Second, the DOJ noted that the Director, even though he would be paid by USCO, would “not be in a position to influence any act or decision affecting” USCO. The DOJ also noted that USCO did not play any role in selecting the Director, the Director’s responsibilities would be “separate and apart” from his role as a foreign official, and the Director (both as Director and in his role as a foreign official) would not perform any services on behalf of USCO. Thus, the DOJ determined that the Director would have “no decision-making authority over matters affecting [USCO], including procurement and contracting decisions.” By these comments, DOJ appears to have reached the conclusion that USCO’s proposed payments to the Director would not evidence any corrupt intent, which the government must establish to prove a violation of the FCPA’s anti-bribery provisions.
Arguably, either of the above bases would have been adequate for the DOJ to decline enforcement action in this matter. The Opinion’s key takeaway, however, is how just a few critical facts can determine the enforcement outcome. There are numerous FCPA enforcement actions involving alleged corrupt payments to foreign officials, such as cash payments or the provision of lavish gifts and entertainment unconnected to any legitimate business purpose. There is even a recent enforcement action by the Securities and Exchange Commission (“SEC”) alleging corrupt payments consisting of travel and entertainment expenses made pursuant to contractual provisions and the provision of employment to foreign officials and their family members, as well as inappropriate consultancy arrangements.
In the UTStarcom case, the SEC alleged that UTStarcom, Inc.’s (“UTSI”) Chinese subsidiary provided nearly $7 million worth of overseas trips to employees of Chinese government-controlled telecommunications companies that were UTSI customers. These trips were purportedly necessary to provide training to the customer’s employees, and even contractually required. In reality, however, the majority of the training trips consisted of visits to popular U.S. tourist destinations where UTSI had no operations. The SEC also alleged that UTSI provided or offered full-time employment along with salary and benefits to employees of Chinese and Thai government customers and their family members. Despite receiving salary, benefits and even U.S. green cards, none of these individuals ever worked for UTSI in any capacity.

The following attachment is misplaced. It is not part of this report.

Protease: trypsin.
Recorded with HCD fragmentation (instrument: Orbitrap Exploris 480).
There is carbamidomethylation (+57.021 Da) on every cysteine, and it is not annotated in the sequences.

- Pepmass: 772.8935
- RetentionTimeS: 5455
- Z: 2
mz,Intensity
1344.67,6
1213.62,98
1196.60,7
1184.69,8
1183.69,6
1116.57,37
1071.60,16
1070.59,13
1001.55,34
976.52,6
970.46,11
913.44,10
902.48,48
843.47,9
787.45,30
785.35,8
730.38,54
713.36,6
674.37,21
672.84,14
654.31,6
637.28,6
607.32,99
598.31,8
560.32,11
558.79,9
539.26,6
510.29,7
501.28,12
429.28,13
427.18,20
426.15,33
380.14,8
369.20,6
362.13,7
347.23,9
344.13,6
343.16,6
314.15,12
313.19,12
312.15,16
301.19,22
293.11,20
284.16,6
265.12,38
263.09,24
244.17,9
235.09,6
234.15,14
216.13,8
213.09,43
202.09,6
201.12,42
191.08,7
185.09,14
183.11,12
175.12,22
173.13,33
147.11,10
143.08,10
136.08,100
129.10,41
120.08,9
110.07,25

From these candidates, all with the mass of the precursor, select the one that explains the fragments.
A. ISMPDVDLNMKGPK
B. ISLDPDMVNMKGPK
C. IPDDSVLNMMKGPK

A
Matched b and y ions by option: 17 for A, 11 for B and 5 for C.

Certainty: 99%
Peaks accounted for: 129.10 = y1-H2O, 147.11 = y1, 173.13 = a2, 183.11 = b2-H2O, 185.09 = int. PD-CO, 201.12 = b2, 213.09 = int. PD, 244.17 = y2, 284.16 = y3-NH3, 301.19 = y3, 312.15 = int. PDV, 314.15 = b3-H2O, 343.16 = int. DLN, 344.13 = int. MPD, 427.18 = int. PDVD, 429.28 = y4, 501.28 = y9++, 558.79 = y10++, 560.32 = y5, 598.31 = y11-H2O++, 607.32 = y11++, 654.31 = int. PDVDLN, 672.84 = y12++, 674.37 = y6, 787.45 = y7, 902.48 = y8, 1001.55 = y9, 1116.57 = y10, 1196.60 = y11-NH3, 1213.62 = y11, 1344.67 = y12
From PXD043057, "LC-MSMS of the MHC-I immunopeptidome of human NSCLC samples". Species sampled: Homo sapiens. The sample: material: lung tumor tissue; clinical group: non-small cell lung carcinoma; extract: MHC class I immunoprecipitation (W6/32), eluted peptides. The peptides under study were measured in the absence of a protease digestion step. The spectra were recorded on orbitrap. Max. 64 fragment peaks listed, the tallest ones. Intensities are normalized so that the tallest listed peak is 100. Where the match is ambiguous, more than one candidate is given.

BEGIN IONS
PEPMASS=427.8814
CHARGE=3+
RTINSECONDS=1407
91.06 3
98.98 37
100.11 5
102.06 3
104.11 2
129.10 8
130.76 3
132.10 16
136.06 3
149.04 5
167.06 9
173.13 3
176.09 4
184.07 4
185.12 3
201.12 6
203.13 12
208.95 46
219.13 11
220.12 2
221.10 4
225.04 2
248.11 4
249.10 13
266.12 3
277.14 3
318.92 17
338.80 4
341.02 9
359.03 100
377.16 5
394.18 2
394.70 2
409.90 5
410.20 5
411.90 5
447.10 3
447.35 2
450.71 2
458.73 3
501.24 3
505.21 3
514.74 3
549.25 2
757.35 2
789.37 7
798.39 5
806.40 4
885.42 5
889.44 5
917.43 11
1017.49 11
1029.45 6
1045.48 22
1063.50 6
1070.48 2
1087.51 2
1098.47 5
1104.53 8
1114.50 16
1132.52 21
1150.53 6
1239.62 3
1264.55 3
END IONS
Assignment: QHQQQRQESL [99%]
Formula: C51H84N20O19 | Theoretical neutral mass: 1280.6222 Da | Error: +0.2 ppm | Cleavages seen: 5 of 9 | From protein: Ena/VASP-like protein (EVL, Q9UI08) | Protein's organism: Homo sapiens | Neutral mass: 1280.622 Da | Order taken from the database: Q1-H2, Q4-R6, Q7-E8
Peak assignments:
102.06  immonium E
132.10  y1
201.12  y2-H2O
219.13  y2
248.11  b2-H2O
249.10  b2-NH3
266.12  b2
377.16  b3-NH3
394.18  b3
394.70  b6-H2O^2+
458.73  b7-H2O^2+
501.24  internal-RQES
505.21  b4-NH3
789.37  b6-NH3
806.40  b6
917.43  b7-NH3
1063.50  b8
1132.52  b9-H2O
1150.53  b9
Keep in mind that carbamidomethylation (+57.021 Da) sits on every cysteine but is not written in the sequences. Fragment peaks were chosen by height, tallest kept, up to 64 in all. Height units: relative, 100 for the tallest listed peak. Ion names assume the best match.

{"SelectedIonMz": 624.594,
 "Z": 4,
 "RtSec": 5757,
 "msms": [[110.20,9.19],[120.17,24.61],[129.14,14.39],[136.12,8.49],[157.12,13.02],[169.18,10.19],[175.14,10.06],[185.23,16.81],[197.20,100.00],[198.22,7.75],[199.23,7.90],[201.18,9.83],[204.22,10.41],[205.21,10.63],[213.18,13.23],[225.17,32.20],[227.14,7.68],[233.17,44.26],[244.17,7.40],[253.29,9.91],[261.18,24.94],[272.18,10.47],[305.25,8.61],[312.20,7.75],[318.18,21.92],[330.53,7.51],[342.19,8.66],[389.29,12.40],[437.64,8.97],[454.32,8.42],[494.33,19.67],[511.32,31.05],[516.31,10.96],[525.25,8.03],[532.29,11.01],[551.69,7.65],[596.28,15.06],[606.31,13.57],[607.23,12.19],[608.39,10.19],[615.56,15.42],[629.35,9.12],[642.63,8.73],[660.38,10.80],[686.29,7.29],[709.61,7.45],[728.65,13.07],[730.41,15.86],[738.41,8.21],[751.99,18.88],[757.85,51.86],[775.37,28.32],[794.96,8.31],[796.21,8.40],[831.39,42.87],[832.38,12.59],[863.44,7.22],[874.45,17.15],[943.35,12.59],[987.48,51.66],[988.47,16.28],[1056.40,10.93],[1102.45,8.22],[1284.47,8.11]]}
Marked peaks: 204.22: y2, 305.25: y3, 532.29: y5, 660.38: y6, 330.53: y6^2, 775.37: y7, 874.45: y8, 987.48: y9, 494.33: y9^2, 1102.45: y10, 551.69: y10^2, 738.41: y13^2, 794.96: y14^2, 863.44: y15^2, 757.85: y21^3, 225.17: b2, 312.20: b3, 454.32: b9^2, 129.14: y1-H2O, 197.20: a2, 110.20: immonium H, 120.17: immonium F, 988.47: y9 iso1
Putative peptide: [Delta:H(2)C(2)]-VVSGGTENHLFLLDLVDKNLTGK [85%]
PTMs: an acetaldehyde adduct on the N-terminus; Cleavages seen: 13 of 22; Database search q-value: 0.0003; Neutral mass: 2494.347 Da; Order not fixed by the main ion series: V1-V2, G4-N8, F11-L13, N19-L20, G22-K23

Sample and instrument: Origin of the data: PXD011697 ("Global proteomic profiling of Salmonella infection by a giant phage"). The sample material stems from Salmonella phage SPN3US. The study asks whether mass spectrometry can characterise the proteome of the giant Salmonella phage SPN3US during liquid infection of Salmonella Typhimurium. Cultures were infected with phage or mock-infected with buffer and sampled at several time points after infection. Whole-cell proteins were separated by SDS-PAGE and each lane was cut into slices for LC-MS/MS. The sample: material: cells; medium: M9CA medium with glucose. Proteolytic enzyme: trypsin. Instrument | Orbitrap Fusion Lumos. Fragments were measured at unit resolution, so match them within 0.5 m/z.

The SEC’s final allegation was that UTSI paid approximately $1.7 million to consultants in China and Mongolia under circumstances that indicated a high probability the payments were actually bribes for foreign officials. To resolve the SEC’s allegations, UTSI entered into a settlement and agreed to pay a $1.5 million civil penalty.
Summary. Under the FCPA, a payment to or for the benefit of a foreign official is permissible in certain circumstances, such as those underlying the Opinion. As UTSI and others have discovered, simply because a payment is made to or for the benefit of a foreign official pursuant to an employment agreement or contractual provision will not insulate against FCPA liability. The Opinion is therefore a useful reminder that, when making any payment to or for the benefit of a government official, the payment must be reasonable and bona fide, and other objective factors should be present to demonstrate the payment is not intended to corruptly influence the official to obtain or retain business or direct business to any person. Good records of any such payment should also be maintained to demonstrate that the payment was made openly and transparently. These critical facts can determine whether a company may engage in a profitable international business arrangement or face a potentially ruinous FCPA enforcement action brought by the DOJ or SEC.
This article was prepared by Richard C. Smith (firstname.lastname@example.org or 202 662 4795), Thaddeus R. McBride (email@example.com or 202 662 0287), Kimberly S. Walker and Mark L. Jensen from Fulbright’s White Collar Crime Practice Group and Government Investigations and Enforcement Practice Group.
 It is not clear from the Opinion whether Hiring Co is a U.S. company.
 Additional analysis regarding the UTStarcom case is available on Fulbright’s website. See Fulbright Client Briefing, DOJ and SEC Impose Penalties Against UTStarcom for FCPA Violations (Jan. 6, 2010), available at http://www.fulbright.com/index.cfm?fuseaction=publications.detail&pub_id=4295&site_id=494.
 Separately, UTSI entered into a non-prosecution agreement with the DOJ to resolve FCPA issues related to the travel and entertainment provided to UTSI’s Chinese customers. Under that agreement, UTSI agreed to pay an additional $1.5 million fine to the DOJ, implement a rigorous compliance program, and submit periodic compliance reports to the DOJ.
Richard Craig Smith
Thaddeus Rogers McBride
Kimberly Sullivan Walker
Mark L. Jensen